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Frequently Asked Questions

at NW Works

We know finding services can be a challenging process. That’s why we compiled a list of commonly asked questions -and the answers- to help you and your loved ones make decisions about our services. Still have questions? Email us at info@nwworks.com or use our contact form to get in touch. Looking for additional resources? Visit our Resources page!

What does it mean to have a disability at NW Works? Do you only work with Intellectual and Developmental Disabilities (IDD)? 

No. At NW Works, we work with people with all kinds of disabilities. While our organization was founded to primarily work with people with Developmental and Intellectual Disabilities, we serve all types of people, including those with ambulatory, auditory, and vision-based disabilities. We also support people with barriers to employment more broadly, through our Career Services program.

What does it mean to have a “barrier to employment”? 

Unlike a disability, which is diagnosed by a medical professional, barriers to employment can be harder to identify. A barrier might be a lack of transportation, a history of mental illness, or an undiagnosed disability. It could even be a language barrier. At NW Works, we are committed to helping all people with barriers to employment reach their goals. This may be in the form of resume writing, assistance with job searching and application, interview preparation, or assistance with navigating professional relationships in the workplace. It also might mean participation in our Career Services program.

Do you only provide employment services?

No. NW Works offers a number of non-employment services, such as our Group Day Support and Community Engagement programs. In Group Day Support, clients have the opportunity to build skills for daily living, such as building a budget or learning about healthy relationships. Clients can also practice the skills needed to join the workforce while giving back to the community via Community Engagement. Clients who participate in our Community Engagement program partner with organizations such as the Knights of Columbus and the Society for the Prevention of Cruelty to Animals of Winchester, Frederick, and Clarke Counties to provide needed volunteer work.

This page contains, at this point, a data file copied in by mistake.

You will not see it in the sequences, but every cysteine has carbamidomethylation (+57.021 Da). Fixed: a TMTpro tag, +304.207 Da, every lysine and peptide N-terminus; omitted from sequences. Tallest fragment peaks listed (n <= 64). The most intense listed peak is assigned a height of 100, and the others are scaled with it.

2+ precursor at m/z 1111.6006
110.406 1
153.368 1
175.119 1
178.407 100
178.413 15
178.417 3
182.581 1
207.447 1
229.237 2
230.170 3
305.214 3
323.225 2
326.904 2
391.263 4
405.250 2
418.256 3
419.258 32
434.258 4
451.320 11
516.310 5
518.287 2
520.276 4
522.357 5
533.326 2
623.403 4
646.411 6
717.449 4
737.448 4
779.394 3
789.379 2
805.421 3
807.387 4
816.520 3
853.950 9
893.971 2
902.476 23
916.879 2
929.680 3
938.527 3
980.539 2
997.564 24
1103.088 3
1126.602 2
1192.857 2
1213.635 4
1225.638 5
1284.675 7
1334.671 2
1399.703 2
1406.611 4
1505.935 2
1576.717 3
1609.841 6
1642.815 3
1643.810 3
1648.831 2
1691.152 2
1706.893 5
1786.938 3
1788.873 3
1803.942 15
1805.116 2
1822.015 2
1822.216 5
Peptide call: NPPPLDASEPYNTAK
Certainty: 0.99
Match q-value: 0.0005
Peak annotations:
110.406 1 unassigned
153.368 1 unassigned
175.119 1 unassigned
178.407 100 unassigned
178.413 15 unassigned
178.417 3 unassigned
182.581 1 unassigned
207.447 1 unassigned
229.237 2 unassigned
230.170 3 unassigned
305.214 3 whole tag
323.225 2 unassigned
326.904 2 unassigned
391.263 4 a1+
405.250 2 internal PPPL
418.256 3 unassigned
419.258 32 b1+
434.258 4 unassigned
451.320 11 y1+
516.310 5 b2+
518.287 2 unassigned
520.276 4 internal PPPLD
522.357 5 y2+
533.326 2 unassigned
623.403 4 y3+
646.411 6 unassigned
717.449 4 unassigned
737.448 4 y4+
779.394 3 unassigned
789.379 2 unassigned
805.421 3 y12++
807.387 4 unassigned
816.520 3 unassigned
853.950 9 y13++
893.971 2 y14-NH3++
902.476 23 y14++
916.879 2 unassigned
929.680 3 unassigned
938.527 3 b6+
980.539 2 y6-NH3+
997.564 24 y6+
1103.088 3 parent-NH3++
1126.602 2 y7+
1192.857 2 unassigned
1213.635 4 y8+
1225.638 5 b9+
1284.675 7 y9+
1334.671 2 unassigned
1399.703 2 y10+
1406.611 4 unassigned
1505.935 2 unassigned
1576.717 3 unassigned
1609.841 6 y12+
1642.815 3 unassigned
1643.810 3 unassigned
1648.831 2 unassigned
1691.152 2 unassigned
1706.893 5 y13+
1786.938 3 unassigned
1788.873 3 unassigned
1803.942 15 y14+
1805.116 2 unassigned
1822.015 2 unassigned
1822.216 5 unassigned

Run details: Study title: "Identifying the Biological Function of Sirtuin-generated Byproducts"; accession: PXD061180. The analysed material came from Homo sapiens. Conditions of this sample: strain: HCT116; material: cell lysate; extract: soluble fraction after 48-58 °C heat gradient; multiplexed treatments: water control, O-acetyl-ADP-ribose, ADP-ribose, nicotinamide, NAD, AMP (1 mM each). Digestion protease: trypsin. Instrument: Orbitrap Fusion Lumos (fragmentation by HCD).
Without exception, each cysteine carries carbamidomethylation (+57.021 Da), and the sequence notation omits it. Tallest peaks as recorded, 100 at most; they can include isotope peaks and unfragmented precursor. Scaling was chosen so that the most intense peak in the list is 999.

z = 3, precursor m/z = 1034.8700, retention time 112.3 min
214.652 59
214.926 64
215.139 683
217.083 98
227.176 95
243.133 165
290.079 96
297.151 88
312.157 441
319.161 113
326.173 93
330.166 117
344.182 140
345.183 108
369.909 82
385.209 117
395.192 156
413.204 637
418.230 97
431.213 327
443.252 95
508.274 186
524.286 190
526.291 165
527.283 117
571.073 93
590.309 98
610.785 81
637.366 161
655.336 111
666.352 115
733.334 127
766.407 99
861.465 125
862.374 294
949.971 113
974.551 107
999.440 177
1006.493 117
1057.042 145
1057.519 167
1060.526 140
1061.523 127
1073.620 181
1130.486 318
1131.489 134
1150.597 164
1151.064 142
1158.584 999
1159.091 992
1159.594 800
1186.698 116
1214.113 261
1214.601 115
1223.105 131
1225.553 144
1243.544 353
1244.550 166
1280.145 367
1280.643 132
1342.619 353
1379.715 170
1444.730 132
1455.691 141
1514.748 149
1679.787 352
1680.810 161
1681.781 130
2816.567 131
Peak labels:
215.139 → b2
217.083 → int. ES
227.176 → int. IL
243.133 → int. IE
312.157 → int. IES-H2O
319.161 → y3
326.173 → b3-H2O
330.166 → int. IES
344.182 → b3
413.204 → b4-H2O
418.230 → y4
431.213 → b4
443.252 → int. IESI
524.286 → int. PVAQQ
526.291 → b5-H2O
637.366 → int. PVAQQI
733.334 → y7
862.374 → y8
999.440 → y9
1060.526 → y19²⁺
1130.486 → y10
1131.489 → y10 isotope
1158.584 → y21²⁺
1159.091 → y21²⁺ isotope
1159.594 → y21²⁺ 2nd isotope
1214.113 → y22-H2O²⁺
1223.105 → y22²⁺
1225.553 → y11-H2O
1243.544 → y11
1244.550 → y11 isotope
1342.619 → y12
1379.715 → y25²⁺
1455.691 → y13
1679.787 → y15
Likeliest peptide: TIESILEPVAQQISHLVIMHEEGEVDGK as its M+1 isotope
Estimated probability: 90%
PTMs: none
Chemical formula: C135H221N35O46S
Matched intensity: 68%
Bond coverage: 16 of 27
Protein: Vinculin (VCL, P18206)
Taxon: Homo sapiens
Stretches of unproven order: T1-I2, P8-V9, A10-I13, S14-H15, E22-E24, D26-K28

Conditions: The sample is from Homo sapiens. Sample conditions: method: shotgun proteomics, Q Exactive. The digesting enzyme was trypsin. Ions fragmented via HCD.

In addition, clients can also be connected to community programs NW Works participates in such as the Aktion Club (a service club associated with the Kiwanis Club) or in the NW Works Chimers. To learn more about these programs, visit our website at https://nwworks.com/our-services/ and check out our different services available. 

Are NW Works services free? How are services paid for?

NW Works services are not free. There are several ways support services are funded: 3 types of Medicaid Waivers, DARS , and private pay.

Medicaid Waivers are granted via the Northwestern Community Services Board.
Family and Individual Supports (FIS) Waiver and Community Living (ID) Waiver both cover employment and day support services at NW Works. Building Independence Waivers only fund NW Works’ Day Support Services.

Funding via DARS is available for employment options through Long Term Employment Support Services (LTESS) and Extended Employment Services (EES). At NW Works, this solely covers Individualized Supported Employment (ISE), which features competitive, integrated employment opportunities in the community. If an individual is interested in ISE, they should contact the Division of Rehabilitative Services Winchester Office by calling (540) 722-3453.

If individuals are interested in receiving in-house services or our Group Supported Employment program, they either need to be funded by Medicaid Waiver or by private pay. Private pay costs $75 per full day of services. Individuals wishing to learn more about Medicaid Waivers or wishing to get on the waiting list for Medicaid Waivers should contact the Northwestern Community Services Board at www.nwcsb.com or by calling (540) 636-4250.

What is Competitive Integrated Employment? Aren’t carved positions enough?

Competitive Integrated Employment is often referred to as “real work for real pay”, and is considered to be the “gold-standard” for employment of people with disabilities. CIE are jobs in the community, such as working in a restaurant or other business among non-disabled colleagues, where people with disabilities are paid the same wages as non-disabled employees. There may be accomodations made for the individual, but these jobs could be performed by non-disabled employees as well. CIE is a critical part of the Employment First model, which NW Works participates in.

Carved positions are jobs that are created specifically or customized intentionally for people with disabilities. Unlike other jobs, these positions often do not have opportunities for advancement. While they may be a good fit for an individual, they do not solve the larger issue of low employment rates and social isolation for adults with disabilities.